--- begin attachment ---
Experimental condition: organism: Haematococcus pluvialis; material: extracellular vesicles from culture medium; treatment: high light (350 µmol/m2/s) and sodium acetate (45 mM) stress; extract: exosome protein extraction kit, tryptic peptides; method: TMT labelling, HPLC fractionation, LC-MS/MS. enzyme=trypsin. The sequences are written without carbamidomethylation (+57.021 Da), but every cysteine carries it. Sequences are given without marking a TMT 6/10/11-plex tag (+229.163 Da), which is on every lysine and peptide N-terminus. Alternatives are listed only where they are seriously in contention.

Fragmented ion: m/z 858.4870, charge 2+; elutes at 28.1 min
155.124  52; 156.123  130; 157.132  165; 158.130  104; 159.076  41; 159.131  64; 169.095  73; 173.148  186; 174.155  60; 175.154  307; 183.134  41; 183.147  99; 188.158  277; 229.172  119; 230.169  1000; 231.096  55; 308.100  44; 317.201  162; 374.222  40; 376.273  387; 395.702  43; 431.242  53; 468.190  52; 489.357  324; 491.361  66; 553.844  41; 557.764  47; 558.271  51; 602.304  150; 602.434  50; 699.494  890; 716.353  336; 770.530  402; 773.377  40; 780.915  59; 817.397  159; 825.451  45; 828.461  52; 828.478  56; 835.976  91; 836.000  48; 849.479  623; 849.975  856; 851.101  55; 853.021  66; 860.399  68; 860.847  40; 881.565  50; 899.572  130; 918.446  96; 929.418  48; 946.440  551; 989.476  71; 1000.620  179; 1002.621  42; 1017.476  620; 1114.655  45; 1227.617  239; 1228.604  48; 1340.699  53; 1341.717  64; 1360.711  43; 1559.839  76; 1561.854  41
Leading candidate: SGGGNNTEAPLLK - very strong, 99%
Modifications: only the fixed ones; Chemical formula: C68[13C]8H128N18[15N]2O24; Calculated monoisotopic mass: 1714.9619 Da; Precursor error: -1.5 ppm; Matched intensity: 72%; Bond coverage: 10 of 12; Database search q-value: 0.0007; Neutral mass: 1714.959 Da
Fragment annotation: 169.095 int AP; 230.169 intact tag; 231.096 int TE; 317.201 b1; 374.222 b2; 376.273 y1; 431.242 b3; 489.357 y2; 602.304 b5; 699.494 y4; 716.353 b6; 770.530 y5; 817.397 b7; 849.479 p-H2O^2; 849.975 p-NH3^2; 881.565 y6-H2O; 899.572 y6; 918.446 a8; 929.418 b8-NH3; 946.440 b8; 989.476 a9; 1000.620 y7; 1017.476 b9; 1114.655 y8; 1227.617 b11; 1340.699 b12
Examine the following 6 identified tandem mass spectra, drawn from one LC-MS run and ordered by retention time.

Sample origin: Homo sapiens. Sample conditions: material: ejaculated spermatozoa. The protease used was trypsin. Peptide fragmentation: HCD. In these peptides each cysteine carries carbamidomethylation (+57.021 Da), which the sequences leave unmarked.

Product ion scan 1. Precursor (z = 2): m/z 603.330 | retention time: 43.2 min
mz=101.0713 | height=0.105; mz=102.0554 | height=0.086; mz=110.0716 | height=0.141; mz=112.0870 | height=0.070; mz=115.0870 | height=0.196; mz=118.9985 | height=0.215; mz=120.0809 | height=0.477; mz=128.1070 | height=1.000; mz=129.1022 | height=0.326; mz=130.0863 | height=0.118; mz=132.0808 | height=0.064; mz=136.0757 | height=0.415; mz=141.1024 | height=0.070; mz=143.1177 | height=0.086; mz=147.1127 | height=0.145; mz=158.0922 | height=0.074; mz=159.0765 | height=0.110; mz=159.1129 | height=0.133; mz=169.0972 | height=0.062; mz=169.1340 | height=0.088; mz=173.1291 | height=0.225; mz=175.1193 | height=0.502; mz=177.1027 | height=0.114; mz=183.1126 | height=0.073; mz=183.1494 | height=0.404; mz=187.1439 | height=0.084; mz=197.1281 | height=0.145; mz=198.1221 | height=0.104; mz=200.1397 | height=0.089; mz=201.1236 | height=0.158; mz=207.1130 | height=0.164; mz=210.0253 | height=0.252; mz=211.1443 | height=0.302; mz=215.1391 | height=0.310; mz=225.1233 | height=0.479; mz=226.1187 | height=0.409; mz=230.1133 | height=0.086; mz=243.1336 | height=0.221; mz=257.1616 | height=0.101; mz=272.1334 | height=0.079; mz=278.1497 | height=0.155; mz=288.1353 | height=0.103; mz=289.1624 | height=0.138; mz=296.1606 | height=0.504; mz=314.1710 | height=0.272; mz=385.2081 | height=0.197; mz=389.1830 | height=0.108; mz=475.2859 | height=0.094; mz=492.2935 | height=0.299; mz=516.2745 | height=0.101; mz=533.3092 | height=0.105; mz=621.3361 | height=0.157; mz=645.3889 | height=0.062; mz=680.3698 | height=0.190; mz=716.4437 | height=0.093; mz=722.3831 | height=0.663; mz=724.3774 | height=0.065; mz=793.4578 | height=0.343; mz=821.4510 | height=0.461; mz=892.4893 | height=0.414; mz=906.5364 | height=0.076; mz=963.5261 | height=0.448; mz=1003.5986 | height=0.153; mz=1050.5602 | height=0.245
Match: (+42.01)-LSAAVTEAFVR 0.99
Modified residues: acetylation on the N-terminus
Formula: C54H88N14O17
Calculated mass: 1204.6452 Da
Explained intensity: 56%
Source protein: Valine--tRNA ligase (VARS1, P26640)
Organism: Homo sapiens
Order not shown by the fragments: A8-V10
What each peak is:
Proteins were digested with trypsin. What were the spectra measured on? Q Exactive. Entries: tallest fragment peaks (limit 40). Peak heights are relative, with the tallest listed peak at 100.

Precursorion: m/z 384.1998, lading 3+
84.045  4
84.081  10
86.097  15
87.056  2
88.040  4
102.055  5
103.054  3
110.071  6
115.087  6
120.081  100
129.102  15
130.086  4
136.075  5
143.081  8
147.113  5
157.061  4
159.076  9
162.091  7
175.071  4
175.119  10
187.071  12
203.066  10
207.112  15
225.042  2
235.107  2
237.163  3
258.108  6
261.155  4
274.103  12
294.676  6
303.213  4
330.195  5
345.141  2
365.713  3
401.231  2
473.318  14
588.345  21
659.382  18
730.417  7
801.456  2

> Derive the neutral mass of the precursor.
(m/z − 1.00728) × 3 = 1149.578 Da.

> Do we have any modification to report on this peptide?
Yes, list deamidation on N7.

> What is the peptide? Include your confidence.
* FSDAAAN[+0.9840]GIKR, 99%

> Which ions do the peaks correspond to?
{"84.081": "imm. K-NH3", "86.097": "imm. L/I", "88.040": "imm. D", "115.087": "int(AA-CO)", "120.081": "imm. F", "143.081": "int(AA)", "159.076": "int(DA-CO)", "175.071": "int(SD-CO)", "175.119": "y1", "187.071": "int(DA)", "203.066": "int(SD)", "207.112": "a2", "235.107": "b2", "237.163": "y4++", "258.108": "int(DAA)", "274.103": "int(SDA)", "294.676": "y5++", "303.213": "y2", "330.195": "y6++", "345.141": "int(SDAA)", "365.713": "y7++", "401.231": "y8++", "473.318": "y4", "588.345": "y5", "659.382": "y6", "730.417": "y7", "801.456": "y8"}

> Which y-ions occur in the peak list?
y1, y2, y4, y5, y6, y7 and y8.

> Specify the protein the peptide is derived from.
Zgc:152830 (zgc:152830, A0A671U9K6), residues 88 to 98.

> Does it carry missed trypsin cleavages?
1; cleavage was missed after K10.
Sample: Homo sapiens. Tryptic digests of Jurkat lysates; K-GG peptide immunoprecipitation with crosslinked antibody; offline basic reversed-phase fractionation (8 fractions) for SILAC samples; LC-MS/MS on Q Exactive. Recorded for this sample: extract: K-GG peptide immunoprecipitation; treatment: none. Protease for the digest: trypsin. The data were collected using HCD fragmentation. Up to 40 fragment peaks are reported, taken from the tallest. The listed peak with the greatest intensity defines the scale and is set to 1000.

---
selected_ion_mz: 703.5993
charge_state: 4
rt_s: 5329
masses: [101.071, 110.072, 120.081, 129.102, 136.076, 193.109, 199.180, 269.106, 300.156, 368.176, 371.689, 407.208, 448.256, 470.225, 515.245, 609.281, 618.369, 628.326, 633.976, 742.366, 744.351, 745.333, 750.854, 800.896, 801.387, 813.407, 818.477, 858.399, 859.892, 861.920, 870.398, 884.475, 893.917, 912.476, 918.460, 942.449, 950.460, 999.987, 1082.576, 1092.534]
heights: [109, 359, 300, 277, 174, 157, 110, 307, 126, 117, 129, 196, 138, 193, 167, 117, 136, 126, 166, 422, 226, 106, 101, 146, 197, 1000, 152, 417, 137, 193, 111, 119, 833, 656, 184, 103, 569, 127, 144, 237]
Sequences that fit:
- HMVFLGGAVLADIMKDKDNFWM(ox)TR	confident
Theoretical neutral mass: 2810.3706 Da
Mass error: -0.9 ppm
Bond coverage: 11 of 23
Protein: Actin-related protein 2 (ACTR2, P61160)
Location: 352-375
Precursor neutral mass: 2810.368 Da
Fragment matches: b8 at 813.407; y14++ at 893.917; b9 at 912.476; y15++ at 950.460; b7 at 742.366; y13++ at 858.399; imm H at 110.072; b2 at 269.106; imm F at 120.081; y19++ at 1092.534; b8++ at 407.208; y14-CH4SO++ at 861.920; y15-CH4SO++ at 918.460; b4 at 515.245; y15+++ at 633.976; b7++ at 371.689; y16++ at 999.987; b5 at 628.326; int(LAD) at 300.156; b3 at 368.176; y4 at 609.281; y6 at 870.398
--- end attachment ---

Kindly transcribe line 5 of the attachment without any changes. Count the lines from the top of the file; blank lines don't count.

Modifications: only the fixed ones; Chemical formula: C68[13C]8H128N18[15N]2O24; Calculated monoisotopic mass: 1714.9619 Da; Precursor error: -1.5 ppm; Matched intensity: 72%; Bond coverage: 10 of 12; Database search q-value: 0.0007; Neutral mass: 1714.959 Da